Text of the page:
Amazon released its quarterly report for the end of last year and says that for every 100 books sold on its site, it sells 115 Kindle ebooks. This doesn’t include the ebooks that are offered for free (seriously — free books!), and if it did, the report said the numbers would be pretty huge. Has Kindle created more readers out of people who didn’t previously read now that it’s available on iPads, phones, computers, and, of course, the Kindle?
Obviously, it would be ignorant to say that reading is dead. While some people generally read much less once they’re out of school, plenty of adults can still be considered voracious readers. But does the convenience of having tons of books at your fingertips encourage casual readers to read even more? After all, Amazon’s “Buy Once, Read Everywhere” makes it possible to download Kindle for free on pretty much any platform and then read all your purchased ebooks on any portable device. Essentially, Kindle is inescapable. It’s free and it’s everywhere. Not to mention the Kindle device itself, the third generation of which actually surpassed Amazon’s highest-selling product of all time, Harry Potter and the Deathly Hallows.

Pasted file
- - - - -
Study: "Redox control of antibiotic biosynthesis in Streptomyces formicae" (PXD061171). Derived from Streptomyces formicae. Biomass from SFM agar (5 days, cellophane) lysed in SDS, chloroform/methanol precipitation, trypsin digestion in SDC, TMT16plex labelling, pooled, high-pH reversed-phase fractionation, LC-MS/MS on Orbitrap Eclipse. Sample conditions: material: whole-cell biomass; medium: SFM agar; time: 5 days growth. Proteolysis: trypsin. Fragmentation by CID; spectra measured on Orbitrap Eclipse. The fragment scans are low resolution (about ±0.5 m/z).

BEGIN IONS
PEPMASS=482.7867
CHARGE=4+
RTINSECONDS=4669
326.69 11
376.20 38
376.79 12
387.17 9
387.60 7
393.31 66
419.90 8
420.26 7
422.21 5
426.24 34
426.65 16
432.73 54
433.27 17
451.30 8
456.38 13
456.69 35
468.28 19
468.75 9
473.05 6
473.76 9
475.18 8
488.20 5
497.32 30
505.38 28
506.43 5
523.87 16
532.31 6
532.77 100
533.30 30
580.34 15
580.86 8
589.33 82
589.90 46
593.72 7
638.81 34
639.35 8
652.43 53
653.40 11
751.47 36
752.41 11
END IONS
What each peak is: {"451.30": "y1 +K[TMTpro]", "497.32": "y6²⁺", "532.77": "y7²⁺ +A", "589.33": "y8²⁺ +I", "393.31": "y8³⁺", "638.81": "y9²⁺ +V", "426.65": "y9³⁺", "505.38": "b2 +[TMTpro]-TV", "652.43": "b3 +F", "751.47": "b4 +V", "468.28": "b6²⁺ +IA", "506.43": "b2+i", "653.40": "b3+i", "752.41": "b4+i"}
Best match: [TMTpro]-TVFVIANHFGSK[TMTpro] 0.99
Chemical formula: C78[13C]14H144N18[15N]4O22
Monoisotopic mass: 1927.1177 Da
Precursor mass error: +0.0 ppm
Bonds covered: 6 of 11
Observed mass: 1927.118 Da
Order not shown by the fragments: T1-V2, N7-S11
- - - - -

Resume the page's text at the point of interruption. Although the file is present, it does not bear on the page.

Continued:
The Kindle device, which costs over $100, topped the last Harry Potter book, which sells for about $22 in hardcover, $10 in paperback. That’s kind of huge. And ironically, none of the Harry Potter books are available as ebooks. Hmmm …
To say nothing of ebooks being less expensive than most books, hardcover and paperback, including current bestsellers:
The U.S. Kindle Store now has more than 810,000 books including New Releases and 107 of 112 New York Times Bestsellers. Over 670,000 of these books are $9.99 or less, including 74 New York Times Bestsellers. Millions of free, out-of-copyright, pre-1923 books are also available to read on Kindle.
Basically, Amazon is making books more convenient for even the most uninterested of readers. Because who would ever turn down something free or cheap that you don’t even have to leave your seat to get?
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